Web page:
Get Rielle

The life of John Edwards flame Rielle Hunter has been a novel, literally, with Bolivian marching powder, movie scripts called "It's All About Uranus" and electrocuted horses.

Published August 16, 2008 10:51AM (EDT)

Before John Edwards' mistress was a journalistic curiosity, she was a literary inspiration. Rielle Hunter was the model for the drug-addled Alison Poole, a vapid and endearing Manhattan party girl who appeared in at least three novels by two of the bright lights on the '80s literary scene, Jay McInerney and Bret Easton Ellis.

We can only guess what attracted Edwards to Hunter. He told Bob Woodruff in the now famous ABC interview that he shared the details of the affair with his wife, Elizabeth, and that was all he was saying. By the time Edwards met Hunter in 2006, she had put down the coke spoon and picked up "The Power of Now," a self-help book by Eckhart Tolle. She had remade herself into a New Age guru and was on a mission to help "people wake up in their lives." Whatever the reason for it, the attraction between the well-coiffed Southern politician and the once wild New York party girl has granted added intrigue to this year's political sex scandal.

McInerney, made famous by "Bright Lights, Big City," his highly entertaining descent into the dark side of yuppiedom, briefly dated Hunter in the '80s. He has said he was so "intrigued and appalled" by the hedonistic Hunter and her friends that they became the raw material for his 1988 novel, "Story of My Life." At the time, Hunter was an aspiring Manhattan actress, who ran with a crowd as devoted to cocaine as art. She made the rounds with Ellis and partied with artists Keith Haring and Jean-Michel Basquiat.

"I still remember the first time I saw her," Pigeon O'Brien, a friend of Hunter's in New York, told Salon. "I was going to a party. As I approached, the doors of this 1920s building burst open. [Hunter] and Jay were laughing hysterically and collapsed on the sidewalk together. They looked like Scott and Zelda to me." In fact, like one of F. Scott Fitzgerald's famous characters, Hunter was hiding her own dark family secret.

Hunter, whose given name was Lisa Druck, was born in Fort Lauderdale, Fla., in 1964. Her father, James Druck, was a wealthy attorney, who ABC News reported flew his own plane and owned a horse farm called Eagle Crest in Ocala, Fla. In her youth, according to ESPN, Hunter loved riding and competed in shows across the state on her favorite horse, Henry the Hawk.

But after James Druck got into financial trouble, he allegedly hired a man named Tommy "The Sandman" Burns in 1982 to electrocute Henry the Hawk, so Druck could collect a $150,000 life insurance policy he had taken out on the horse.

In a 1992 story in Sports Illustrated, Burns claimed Druck showed him the technique: slice an extension cord into strands, attach alligator clips to the exposed end of each strand, stick the alligator clips on the horse's ear and rectum and then plug the extension cord into a wall socket. Burns went on to execute a number of horses this way as part of insurance scams for other wealthy equestrians.

"You better get out of the way," Burns told Sports Illustrated. "They go down immediately. One horse dropped so fast in the stall, he must have broken his neck when he hit the floor. It's a sick thing, I know, but it was quick and it was painless."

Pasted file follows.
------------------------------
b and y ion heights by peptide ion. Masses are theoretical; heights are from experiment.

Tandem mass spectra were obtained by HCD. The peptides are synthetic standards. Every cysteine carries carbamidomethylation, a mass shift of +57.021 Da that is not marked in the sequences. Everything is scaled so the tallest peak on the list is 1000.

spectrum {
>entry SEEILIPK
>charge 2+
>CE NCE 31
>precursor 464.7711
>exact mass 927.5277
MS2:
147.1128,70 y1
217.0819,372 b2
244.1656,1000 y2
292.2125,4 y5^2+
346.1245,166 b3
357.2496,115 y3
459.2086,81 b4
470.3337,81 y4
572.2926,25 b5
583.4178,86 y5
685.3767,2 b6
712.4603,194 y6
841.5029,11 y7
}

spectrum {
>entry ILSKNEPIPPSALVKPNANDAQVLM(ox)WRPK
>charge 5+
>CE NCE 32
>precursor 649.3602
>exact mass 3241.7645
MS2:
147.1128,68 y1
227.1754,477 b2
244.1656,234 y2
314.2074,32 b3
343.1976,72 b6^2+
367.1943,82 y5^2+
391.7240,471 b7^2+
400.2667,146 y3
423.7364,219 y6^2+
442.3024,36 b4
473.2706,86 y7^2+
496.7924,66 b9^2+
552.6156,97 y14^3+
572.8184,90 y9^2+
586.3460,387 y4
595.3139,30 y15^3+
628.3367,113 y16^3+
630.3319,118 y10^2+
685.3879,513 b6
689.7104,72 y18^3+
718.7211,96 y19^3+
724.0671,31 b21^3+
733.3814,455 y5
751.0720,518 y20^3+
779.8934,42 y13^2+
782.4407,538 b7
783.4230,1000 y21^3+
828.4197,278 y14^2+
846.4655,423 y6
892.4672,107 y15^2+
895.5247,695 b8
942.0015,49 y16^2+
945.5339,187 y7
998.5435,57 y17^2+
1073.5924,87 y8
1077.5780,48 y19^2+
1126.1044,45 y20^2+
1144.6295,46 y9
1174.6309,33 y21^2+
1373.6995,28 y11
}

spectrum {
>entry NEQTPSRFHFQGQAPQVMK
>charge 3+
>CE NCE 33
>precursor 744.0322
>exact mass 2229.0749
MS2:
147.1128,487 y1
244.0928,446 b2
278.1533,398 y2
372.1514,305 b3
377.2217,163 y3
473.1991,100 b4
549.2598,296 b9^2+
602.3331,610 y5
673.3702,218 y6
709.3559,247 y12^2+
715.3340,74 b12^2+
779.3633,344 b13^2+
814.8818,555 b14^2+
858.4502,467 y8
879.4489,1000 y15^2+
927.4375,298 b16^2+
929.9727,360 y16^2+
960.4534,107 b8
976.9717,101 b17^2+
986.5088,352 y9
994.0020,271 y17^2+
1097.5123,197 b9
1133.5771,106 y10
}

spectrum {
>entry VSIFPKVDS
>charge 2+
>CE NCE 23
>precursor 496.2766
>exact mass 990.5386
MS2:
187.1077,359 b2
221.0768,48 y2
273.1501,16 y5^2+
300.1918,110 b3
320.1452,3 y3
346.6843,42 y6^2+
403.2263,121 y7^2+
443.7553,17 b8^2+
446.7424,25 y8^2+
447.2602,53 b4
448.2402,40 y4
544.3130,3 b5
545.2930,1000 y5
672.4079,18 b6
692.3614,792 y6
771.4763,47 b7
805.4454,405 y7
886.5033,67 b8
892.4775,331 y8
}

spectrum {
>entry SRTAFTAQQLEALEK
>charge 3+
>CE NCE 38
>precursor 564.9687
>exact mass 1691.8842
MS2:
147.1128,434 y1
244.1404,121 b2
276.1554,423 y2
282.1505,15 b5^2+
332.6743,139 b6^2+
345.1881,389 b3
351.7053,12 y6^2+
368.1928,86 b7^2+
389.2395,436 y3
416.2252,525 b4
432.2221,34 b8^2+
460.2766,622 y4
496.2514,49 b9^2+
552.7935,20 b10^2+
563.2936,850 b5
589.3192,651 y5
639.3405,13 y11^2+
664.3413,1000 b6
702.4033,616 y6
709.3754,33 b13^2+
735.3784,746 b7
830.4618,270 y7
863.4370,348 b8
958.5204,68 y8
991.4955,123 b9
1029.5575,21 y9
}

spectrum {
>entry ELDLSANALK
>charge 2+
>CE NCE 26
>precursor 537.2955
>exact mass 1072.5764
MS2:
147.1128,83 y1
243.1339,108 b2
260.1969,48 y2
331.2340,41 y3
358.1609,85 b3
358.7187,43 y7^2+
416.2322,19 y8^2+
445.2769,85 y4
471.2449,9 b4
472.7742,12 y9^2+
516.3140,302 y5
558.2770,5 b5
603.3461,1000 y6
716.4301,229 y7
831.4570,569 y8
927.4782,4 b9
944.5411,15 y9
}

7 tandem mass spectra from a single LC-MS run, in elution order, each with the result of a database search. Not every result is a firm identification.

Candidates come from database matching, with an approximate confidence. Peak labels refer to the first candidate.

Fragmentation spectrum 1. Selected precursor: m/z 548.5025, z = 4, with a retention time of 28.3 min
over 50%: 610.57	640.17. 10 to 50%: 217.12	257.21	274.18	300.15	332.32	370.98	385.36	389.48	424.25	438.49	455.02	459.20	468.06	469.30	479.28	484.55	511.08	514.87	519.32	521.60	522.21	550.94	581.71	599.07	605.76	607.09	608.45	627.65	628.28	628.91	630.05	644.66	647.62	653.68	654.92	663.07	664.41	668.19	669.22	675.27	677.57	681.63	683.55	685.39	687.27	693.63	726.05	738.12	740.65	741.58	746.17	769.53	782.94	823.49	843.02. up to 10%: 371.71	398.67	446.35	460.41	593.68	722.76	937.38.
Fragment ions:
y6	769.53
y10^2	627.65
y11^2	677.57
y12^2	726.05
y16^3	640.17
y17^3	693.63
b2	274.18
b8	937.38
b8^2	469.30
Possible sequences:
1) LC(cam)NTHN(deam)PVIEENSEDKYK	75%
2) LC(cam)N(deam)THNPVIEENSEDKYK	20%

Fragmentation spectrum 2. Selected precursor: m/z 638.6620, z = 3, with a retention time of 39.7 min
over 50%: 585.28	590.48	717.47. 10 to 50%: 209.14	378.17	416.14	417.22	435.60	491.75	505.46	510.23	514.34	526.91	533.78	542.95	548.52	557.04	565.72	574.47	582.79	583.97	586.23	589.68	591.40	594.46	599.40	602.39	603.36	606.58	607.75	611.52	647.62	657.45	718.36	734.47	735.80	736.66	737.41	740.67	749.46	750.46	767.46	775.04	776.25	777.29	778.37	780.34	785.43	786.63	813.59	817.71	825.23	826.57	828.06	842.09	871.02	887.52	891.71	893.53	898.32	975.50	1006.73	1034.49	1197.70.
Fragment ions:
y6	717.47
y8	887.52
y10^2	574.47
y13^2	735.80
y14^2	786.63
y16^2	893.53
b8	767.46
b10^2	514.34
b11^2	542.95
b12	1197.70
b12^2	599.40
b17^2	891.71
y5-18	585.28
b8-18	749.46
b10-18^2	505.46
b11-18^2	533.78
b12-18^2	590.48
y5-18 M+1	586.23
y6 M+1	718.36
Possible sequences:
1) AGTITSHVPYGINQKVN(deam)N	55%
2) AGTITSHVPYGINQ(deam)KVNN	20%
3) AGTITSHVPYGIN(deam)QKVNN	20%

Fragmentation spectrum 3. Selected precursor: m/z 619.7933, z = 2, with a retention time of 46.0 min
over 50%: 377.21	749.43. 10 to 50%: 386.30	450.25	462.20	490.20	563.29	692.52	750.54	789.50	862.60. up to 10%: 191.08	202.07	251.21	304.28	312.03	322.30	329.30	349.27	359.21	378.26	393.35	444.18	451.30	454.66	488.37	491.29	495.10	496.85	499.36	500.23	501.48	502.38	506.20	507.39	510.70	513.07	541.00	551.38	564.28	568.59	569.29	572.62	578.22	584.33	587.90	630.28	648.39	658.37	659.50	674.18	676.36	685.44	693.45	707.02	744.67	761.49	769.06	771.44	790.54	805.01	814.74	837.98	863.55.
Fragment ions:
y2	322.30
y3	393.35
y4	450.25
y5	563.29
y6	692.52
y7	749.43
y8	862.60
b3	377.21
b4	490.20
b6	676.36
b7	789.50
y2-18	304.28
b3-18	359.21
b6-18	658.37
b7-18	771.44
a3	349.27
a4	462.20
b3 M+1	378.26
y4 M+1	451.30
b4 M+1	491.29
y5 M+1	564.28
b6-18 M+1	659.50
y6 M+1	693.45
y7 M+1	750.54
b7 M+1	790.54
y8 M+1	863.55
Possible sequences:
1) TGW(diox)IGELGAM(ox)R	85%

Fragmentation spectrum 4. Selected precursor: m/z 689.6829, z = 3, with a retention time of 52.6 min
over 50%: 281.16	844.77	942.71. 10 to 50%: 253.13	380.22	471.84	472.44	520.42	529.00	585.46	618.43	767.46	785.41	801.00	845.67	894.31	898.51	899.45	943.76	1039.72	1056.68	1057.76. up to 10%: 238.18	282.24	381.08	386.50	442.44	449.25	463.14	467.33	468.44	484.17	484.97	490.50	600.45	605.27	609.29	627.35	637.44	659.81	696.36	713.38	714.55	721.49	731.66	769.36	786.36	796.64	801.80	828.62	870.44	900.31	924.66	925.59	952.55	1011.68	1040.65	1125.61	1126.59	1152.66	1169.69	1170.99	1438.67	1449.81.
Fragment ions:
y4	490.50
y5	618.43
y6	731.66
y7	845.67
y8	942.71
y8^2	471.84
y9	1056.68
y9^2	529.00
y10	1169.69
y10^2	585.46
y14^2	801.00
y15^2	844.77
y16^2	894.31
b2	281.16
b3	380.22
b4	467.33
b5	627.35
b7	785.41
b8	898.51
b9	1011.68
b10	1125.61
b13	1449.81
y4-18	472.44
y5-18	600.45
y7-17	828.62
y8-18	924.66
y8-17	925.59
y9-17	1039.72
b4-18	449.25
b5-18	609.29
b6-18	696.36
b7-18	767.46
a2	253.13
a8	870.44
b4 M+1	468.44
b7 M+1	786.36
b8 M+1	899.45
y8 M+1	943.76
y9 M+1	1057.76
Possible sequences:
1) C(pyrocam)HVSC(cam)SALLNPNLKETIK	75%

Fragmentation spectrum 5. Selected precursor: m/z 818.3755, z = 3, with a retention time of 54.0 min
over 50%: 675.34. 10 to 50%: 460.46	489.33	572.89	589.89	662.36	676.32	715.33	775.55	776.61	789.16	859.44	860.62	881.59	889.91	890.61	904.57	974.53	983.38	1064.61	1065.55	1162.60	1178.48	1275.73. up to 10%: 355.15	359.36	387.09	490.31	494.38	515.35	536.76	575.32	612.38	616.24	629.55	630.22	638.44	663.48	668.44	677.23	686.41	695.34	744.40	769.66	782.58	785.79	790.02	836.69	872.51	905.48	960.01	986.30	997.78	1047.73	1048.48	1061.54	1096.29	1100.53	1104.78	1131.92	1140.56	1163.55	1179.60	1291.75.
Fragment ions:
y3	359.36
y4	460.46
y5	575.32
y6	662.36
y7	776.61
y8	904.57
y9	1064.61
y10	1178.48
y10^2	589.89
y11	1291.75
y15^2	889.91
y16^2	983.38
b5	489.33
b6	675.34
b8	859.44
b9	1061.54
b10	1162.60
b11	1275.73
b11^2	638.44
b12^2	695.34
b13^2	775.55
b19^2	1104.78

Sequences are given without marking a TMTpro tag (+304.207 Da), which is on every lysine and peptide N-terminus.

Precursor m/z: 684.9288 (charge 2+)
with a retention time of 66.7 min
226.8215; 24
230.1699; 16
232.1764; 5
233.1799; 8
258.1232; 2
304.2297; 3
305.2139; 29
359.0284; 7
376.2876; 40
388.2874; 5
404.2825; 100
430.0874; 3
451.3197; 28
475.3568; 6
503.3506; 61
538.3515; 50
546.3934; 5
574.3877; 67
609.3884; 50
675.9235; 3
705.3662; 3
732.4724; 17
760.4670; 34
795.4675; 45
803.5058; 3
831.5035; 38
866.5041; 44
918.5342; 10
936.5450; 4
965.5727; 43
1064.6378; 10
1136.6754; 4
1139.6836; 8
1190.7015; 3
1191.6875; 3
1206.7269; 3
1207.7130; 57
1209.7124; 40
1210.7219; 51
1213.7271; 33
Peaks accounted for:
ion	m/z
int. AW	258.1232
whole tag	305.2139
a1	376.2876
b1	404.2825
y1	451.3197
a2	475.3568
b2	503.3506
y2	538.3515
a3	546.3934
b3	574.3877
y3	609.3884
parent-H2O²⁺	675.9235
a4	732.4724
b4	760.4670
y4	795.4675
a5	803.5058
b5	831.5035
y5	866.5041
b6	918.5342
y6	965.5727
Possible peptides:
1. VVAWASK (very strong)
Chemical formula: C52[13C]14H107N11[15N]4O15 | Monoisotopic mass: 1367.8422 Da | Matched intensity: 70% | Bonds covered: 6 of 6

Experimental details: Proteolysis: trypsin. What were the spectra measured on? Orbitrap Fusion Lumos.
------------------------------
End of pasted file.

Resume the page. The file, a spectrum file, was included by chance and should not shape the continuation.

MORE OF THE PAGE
Burns was among a group of 35 people who were arrested and convicted in the '90s of crimes related to the killings. After Henry the Hawk's death, Hunter reportedly completed high school in Florida and then studied for less than two years at the University of Tampa, before dropping out.

At some point in the '80s, Hunter made her way to New York to pursue acting and fell in with McInerney's social circle. O'Brien described Hunter, who was still going by the name Lisa Druck, as "intense" and a "firecracker." "She was kind of a little unsophisticated," O'Brien said. "She was like a horse just getting its legs. She had this great intellect but hadn't yet harnessed or focused it." In a 2005 discussion between Hunter and McInerney in the now defunct Breathe Magazine, McInerney recalled meeting Hunter at Nell's, a famous New York club. She disputes that they met there, but confesses that "so much of ["Story of My Life"] was real."

"For me you're a little bit frozen in time, a little bit Alison Poole, the 21-year-old party girl in that book who runs around New York going to night clubs, doing drugs, and abusing credit cards," McInerney told Hunter. "And I'm sure that your life wasn't that simple or that extreme or that wasteable." Via a publicist, McInerney declined to be interviewed.

In "Story of My Life," Poole is exactly how McInerney describes her. She is a jaded aspiring actress who lives off an allowance from her rich father, while flitting between clubs, coke and acting classes. "Men. I've never met any," she laments. "They're all boys. I wish I didn't want them so much. I've had a few dreams about making it with girls, but it's kind of like -- sure I'd love to visit Norway sometime."

In one scene, Poole scams $1,000 from a Wall Street type with whom she had an affair -- who gave her a sexually transmitted disease -- by claiming she is pregnant by him and needs money for an abortion. Later, Poole falls in love with a commodities trader with a thing for Shakespeare, but ultimately they betray each other. Poole is not totally unredeemed. She has a blunt, unflinching honesty that McInerney told Hunter in the Breathe interview he drew directly from her.